Outcome Measures: Overall, of participating sites who submitted data (n=23/47), the majority (83%, n=19/23) of sites reduced their rate of COPD-related ED revisits and/or hospital readmissions. Of the 23 sites reporting data, 5 reduced both ED revisits and hospital readmissions, while 7 each reduced only ED revisits or hospital readmissions (Table 1, Figure 1a and 1b, Figure 2a and 2b). There were only 4 teams (of those who submitted data) who did not improve in either outcome metric (ED and readmissions). Overall, among all 23 sites, the change in ED visits went from 11.05% to 10.87% (mean 29% [range -4% to -61%]); among the 7 sites that had reductions in ED visits, the reduction was from 12.7% to 9%. Overall, among all 23 sites, there were not reductions in hospital readmissions (18.53% to 18.64%; mean 29% [range -4% to -61%]); among the 7 sites that saw reductions, the readmission rate went from 20.1% to 15.6%. There was a signal that sites with greater participation in the Collaborative were more likely to have improved results. Overall, 68% (n=13/19) of sites with improvements in ED and/or hospital revisits had participation greater than 80%. Among sites with decreased ED visits, 71% (n=5/7) had ≥80% participation. Among sites where rehospitalization decreased, 71% (n=5/7) had 100% participation. Among sites where both ED visits and rehospitalization decreased, 60% (n=3/5) had >80% participation. Among those sites that did not see decreases in ED visits or hospitalizations (n=4) only 50% (n=2/4) had participation >80%.
Process Measure: The mean reach, across the 20 hospitals reporting reach for their most successful measure, at baseline reach was 35.2% (SD=26.7%; 17=hospitals) and at follow-up was 73.8% (SD=18.3%; n=6 hospitals). (Table 1) High performers (top quartile/25%) all participated in both Parts 1 and 2 and attended an average of 94% of monthly calls and were a mix of community and AMC facilities and bed size and had a mean reach of 81%. Low performers (bottom quartile/25%) attended an average of 50% of monthly calls, most of whom were community-based hospitals, with varying bed sizes (staffed beds), and had a mean reach of 9.82%. Teams who were above average but not in top 25% attended 100% of monthly calls and were comprised of both community and AMC hospitals; 60% of hospitals had <250 staff beds and had a mean reach of 54.9%. Teams who were below average, but not in the bottom 25%, attended 55.5% of monthly calls; most were comprised of both community and AMC sites, with a wide range of bed sizes (small <250 to large >1000) and had a mean reach of 22.3%. Beyond reach, sites also followed a range of other process measures that included completion of the following (n=number of sites following this process measure): pulmonary referrals (33.3%), spirometry (23.3%), patient education provided (20.0%), 7-14-day post-discharge follow-up visits (13.3%), COPD pathway (6.7%), other process measure (3.3). (Figure 3)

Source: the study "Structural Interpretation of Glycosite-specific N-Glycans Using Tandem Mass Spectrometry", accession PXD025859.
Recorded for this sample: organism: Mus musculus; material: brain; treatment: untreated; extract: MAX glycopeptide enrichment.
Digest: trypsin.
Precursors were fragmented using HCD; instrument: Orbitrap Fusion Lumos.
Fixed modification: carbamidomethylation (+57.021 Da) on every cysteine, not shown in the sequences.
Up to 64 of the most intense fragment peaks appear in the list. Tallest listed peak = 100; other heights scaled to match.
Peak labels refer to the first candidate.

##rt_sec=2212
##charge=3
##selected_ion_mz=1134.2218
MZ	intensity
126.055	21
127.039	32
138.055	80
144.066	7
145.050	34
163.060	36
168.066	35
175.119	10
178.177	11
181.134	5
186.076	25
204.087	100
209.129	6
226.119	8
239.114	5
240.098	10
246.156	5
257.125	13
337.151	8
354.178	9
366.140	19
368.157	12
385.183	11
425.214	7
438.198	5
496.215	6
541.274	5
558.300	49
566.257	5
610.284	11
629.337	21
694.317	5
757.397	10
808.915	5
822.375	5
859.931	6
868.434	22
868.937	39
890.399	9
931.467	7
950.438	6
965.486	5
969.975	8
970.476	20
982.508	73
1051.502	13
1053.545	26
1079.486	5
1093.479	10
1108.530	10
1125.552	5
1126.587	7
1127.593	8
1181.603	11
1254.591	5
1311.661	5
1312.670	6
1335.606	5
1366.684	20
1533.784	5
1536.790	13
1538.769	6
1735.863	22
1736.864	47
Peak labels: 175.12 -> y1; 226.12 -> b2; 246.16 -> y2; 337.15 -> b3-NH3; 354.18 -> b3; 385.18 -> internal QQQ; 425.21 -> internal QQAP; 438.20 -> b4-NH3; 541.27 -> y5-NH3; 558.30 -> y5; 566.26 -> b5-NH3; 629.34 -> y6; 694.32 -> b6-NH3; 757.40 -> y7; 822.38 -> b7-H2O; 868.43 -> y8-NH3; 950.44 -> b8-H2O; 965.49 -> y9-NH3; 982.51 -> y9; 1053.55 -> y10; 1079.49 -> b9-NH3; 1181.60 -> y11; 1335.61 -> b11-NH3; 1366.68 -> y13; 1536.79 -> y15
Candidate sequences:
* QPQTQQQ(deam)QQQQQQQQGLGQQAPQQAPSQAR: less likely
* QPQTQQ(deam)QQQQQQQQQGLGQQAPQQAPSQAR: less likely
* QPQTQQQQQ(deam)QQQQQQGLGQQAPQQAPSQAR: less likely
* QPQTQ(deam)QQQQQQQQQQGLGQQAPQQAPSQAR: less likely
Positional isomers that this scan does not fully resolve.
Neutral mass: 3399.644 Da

Financial Outcomes: The aggregate cost avoidance for the teams who reduced ED visits was $351,157 and COPD readmissions equaled $2,534,833. (Table 1). Overall, the Collaborative group avoided 183 ED visits and saved $351,157 and 176 hospital readmissions and saved $2,534,833 in COPD and ED readmission costs. The per-event cost for inpatient readmissions used was $14,394, which reflects the average of Medicare and non-Medicare estimates.18 The per-event cost for ED revisits19 was $1,917, and data were collected from 23 participating organizations over 6 months and annualized. The aggregate performance results for the Collaborative were calculated on positive member performance.
Common Barriers and Challenges
Many organizations experienced barriers and challenges that prevented or delayed successful implementation. The following barriers were reported by Collaborative participants during the project: (1) delays in receiving support or approval for information technology departments to to assist, prioritize, create, and/or complete project requests (electronic health records, report automation, customized forms), n=6; (2) lack of organizational support for COPD program development, growth, support, funding, n=5; (3) difficulty identifying and tracking COPD patients, lack of automation requiring manual processes, n=approximately 25 throughout the Collaborative meeting report-outs; and (4) availability and accessibility to pulmonary rehabilitation—referrals, facilities, partners, transportation, n=3.